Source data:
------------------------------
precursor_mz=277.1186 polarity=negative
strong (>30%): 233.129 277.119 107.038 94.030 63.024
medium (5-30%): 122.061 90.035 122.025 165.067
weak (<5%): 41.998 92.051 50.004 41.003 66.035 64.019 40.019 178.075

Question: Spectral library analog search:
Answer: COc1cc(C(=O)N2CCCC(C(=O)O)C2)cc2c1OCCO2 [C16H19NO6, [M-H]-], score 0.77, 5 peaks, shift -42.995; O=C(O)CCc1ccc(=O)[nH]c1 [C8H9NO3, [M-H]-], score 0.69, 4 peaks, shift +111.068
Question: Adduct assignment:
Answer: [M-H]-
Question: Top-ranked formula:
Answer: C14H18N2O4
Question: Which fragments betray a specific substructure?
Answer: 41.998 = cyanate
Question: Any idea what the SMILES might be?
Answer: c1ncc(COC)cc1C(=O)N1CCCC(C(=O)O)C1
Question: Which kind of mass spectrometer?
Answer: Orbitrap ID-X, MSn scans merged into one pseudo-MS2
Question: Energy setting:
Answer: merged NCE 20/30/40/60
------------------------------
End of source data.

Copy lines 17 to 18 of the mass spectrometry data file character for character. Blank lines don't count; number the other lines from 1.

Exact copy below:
Question: Energy setting:
Answer: merged NCE 20/30/40/60